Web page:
It’s time to catch up with some albums that may have gotten lost in the shuffle.
Edsel Gomez: Road to Udaipur
On his May release from Zoho Records, Road to Udaipur, pianist Edsel Gomez works with a variety of musicians in different combinations on an energetic, harmonically inventive 13-track set of music. It is a set, Gomez says in the liner notes, heavily influenced by Chick Corea and Eddie Palmieri. The Corea touch can be heard as Gomez (perhaps with apologies to Vivaldi) takes a tour through “Four Seasons and a Five.”
Standout tracks include the opener “Tertulia Samba,” an arrangement of Gomez’s “Tertulia” with dynamic solo work from Brazilian saxophonist Cassio Ferreira. This is followed by the Indian focus of “Udaipur” with Gomez strutting his stuff along with Alex Ayala playing games on upright bass and Bruce Cox on drums.
“Homesick Nostalgia” is a lovely melodic ballad in keeping with its title. “Charles Chaplin” is a quirky homage to the film star, one that captures his sometimes quirky film persona. It features a lot of what the liner notes call “eccentric” scatting from flautist Roberto Pitre Vazquez. Elsewhere, the Brazilian-inspired “Bahia” plays with dissonance in a truly interesting arrangement.
Finally, “Span-ished Cubes (For Chick Corea)” is a complex cubist – to use the Gomez term – deconstruction of Corea’s “Spain.” For Gomez, cubist music is analogous to what Picasso was doing in art.
Alex Conde: Descarga for Monk
A descarga is a kind of Latin-flavored jam session. It is the perfect word to describe what Spanish pianist Alex Conde is doing with the music of Thelonious Monk on his debut release for Zoho, Descarga for Monk. The concept for the album, Conde explains in the liner notes, originated in his feeling that he would like to hear Monk’s music adapted to flamenco rhythms. “I thought,” Conde says, “I would love to see a flamenco dancer put footwork to that melody.” That melody is “Played Twice,” and it is the piece that opens the new album. It is a clear demonstration that Conde was on to something. Flamenco Monk works.
Conde fronts a quartet featuring John Santos (percussion), Jeff Chambers (bass), and Jon Arkin (drums). Amparo Conde and Carmen Carrasco add some Latin spice with hand claps and foot stomps on “Played Twice” and “Ugly Beauty.” Altogether they tackle eight pieces, and the ninth track is an elegant Conde solo version of “Pannonica.” There are sweet takes on “Bemsha Swing” and “‘Round Midnight,” and when they want to, the quartet can swing. Take their work on “Monk’s Dream.”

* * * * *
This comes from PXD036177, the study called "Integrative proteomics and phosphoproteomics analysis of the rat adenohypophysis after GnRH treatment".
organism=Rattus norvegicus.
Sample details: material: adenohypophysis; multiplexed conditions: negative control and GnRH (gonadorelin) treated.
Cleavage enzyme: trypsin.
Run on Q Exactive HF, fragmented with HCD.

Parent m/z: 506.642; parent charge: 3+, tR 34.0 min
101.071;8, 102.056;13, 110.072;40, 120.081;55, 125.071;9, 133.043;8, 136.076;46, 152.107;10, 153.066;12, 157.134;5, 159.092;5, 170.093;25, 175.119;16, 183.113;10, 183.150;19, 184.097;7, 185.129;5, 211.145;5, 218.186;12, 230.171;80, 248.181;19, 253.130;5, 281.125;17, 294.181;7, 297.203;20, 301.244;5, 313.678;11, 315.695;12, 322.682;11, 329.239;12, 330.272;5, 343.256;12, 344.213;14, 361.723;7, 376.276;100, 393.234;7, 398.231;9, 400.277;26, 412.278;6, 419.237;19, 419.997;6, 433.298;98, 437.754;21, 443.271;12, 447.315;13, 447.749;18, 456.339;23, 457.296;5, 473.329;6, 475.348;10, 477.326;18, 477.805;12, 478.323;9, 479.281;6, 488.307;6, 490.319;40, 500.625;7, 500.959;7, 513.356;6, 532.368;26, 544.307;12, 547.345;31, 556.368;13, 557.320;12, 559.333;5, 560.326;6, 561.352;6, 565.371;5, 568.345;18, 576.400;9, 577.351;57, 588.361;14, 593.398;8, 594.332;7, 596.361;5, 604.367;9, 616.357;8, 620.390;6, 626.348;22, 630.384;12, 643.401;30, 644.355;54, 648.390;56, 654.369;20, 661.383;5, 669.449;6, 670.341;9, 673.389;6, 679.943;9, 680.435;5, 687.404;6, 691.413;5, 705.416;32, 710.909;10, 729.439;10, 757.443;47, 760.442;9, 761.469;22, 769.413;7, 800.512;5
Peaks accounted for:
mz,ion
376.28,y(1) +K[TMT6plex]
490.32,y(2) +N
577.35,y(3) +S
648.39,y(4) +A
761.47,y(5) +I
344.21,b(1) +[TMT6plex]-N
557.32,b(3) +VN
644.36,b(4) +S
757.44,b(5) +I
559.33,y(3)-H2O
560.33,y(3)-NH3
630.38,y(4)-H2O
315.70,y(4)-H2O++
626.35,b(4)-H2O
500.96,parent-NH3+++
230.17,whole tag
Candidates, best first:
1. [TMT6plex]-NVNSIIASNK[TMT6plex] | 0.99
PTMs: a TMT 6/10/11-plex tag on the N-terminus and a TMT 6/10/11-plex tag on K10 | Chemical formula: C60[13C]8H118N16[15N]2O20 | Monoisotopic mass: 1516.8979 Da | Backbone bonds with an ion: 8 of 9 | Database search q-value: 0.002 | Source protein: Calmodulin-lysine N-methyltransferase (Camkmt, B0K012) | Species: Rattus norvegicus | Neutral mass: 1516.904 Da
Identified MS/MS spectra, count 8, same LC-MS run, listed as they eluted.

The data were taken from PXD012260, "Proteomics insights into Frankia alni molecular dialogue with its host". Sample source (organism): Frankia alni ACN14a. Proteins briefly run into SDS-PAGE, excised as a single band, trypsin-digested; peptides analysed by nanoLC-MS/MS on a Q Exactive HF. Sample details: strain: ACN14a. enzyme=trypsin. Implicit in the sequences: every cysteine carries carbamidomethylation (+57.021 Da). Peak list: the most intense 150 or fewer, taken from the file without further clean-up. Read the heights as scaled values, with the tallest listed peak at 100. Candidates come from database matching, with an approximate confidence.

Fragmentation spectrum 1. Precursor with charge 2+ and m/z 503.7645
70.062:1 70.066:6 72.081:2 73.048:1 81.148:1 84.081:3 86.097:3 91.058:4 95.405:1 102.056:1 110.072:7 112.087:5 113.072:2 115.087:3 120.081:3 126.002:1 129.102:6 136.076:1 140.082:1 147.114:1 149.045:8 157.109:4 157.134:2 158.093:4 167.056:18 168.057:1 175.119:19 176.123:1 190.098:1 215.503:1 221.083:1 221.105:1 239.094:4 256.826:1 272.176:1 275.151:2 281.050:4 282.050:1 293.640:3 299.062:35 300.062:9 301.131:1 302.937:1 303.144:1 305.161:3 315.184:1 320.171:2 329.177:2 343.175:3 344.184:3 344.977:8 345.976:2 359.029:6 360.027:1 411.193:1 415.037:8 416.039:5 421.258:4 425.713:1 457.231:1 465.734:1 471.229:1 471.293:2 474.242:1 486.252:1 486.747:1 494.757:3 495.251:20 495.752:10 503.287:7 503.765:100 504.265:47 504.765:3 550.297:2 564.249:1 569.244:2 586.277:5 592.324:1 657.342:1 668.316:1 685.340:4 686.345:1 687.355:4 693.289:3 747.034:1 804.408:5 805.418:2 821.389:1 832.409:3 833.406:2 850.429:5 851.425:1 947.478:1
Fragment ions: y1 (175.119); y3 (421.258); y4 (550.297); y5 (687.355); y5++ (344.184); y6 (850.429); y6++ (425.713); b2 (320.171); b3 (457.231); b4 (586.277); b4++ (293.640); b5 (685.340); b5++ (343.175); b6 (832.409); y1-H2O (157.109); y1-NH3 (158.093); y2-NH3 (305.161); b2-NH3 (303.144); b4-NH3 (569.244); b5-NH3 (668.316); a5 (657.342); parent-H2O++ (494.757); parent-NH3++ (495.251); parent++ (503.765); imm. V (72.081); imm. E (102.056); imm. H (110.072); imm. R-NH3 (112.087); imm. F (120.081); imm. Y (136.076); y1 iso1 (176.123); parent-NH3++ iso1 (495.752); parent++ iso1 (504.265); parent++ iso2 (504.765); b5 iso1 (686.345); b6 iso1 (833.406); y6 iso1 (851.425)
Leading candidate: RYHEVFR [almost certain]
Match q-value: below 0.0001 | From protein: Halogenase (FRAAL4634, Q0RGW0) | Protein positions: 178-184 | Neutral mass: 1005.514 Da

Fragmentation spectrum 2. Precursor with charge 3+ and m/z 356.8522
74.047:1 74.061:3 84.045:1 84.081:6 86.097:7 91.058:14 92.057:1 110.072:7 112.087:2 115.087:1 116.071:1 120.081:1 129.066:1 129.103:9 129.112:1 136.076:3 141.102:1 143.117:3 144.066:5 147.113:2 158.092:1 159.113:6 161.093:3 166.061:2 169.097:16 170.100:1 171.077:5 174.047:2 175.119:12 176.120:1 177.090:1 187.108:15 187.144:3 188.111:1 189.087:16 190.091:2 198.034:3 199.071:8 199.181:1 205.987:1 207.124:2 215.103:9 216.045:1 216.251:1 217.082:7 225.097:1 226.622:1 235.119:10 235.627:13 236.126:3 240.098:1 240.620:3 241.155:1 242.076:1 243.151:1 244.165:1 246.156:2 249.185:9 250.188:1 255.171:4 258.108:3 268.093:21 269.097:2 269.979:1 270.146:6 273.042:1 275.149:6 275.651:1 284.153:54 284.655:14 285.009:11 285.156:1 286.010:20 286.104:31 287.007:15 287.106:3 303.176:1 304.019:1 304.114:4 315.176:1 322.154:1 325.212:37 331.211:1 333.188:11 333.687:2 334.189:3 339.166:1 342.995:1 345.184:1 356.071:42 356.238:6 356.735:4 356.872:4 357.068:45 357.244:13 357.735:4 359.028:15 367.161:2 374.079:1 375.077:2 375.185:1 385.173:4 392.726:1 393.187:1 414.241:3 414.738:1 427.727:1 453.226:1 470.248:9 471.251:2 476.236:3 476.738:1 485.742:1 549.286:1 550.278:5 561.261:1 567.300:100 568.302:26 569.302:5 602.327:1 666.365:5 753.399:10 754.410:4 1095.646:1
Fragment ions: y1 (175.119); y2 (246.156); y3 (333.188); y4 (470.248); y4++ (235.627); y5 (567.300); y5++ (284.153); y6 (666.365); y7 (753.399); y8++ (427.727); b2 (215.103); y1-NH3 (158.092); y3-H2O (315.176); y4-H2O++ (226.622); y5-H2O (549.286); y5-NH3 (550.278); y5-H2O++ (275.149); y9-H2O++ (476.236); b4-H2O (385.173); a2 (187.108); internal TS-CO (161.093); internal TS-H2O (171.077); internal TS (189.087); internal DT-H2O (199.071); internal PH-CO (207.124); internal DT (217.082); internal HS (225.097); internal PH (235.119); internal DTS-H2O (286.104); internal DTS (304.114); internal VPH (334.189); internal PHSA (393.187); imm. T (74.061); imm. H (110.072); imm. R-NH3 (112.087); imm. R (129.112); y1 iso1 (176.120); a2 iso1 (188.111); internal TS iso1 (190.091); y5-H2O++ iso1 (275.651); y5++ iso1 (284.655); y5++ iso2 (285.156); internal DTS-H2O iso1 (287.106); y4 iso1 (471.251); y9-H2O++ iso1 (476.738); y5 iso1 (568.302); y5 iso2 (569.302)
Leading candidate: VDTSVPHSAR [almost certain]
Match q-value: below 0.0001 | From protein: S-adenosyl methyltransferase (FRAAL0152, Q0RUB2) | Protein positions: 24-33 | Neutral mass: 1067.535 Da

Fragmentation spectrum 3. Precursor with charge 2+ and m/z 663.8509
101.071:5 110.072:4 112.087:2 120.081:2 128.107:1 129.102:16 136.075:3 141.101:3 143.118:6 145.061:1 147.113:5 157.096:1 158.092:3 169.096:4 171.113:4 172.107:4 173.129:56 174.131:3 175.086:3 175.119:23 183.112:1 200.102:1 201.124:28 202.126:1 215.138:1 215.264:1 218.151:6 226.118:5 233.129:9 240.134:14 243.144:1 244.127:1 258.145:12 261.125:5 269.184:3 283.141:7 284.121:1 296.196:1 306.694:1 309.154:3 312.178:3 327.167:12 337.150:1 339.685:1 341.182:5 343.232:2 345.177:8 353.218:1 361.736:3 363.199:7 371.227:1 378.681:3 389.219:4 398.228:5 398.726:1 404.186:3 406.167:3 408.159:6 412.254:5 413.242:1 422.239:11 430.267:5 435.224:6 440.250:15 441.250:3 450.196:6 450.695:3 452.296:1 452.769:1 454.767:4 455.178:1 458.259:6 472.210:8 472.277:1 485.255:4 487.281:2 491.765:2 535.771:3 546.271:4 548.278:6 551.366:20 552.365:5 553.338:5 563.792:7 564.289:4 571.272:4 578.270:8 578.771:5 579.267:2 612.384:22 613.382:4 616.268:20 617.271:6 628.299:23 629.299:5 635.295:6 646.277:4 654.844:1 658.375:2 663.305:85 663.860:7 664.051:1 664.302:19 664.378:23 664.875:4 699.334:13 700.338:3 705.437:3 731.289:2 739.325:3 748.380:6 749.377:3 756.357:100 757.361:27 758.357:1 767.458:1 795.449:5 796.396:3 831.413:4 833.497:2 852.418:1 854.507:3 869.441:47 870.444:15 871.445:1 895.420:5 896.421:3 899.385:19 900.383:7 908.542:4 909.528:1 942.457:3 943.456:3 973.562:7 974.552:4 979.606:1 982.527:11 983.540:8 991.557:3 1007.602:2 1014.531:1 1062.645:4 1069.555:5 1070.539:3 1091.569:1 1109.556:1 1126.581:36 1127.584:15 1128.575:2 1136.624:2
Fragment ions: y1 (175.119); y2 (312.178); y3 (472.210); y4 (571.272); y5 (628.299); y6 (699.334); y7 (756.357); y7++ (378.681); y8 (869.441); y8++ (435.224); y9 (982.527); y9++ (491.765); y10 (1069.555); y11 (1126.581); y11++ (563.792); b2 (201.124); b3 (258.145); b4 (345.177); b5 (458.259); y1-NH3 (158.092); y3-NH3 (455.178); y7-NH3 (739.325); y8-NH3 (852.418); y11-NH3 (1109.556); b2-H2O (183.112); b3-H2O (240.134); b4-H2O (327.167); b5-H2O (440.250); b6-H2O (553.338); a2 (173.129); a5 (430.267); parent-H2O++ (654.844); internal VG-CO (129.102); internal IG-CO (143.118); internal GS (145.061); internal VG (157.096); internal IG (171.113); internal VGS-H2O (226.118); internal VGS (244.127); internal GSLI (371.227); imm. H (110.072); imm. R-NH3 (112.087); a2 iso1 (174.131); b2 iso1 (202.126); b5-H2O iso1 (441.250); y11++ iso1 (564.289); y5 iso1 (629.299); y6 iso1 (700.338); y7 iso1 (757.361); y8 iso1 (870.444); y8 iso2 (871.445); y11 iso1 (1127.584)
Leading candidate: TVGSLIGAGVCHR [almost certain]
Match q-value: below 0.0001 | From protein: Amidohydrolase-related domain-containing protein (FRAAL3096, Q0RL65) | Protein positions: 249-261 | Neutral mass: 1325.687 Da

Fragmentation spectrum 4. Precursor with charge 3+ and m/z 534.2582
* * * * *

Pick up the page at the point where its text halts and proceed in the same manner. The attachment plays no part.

Carol Saboya, Antonio Adolpho, and Hendrik Meurkens: Copa Village
Copa Village is the collaborative effort of three musicians central to the exploration of Brazilian music and jazz: vocalist Carol Saboya, composer/arranger/pianist Antonio Adolpho and harmonica/vibraphonist Hendrik Meurkens.
Brazilian-born Saboya has a gorgeous voice, and her vocals are transcendent. She takes a song like Jobim’s venerable “The Girl from Ipanema,” which opens the album, and reinvents it harmonically. Meurkens adds some creative solo harmonica work.
Saboya and Meurkens also work out an exciting exploration of the other Jobim classic on the disc, “Agua de Beber.” In all, the album includes five Jobim pieces. Originals by Adolpho and Meurkens, and one collaboration, the album’s title song, round out the 11-song set. The album closes with Adolpho’s “Visao,” and some terrific vocalise from Saboya.
Pat Bianchi Trio: A Higher Standard
Talented Hammond organist Pat Bianchi leads guitarist Craig Ebner and drummer Byron Landham through an eclectic 10-tune set featuring a couple of show tunes, some classic jazz pieces, two original compositions, a Brasil ’66 cover, and even a Stevie Wonder hit on this June release. The tunes run from the mellow strains of “Without a Song” to the rapid fire pace of Oscar Pettiford’s “Bohemia After Dark,” and from the introspection of Bill Evans’ “Very Early” to the atmosphere-drenched “So Many Stars.” This is a varied selection of material that has something for everyone.
The Bianchi originals stand out even among the outstanding covers. “Will of Landham” gives both Bianchi and Ebner a chance to stretch before setting up Landham for a dynamite ending. “Blues Minus One” is a pleasant toe tapper with some witty phrasing. They do a brisk take on Coltrane’s “Satellite” and end the set with a funky version of “From the Bottom of My Heart.”
There is nothing like a good organ trio. The Pat Bianchi Trio is a very good organ trio.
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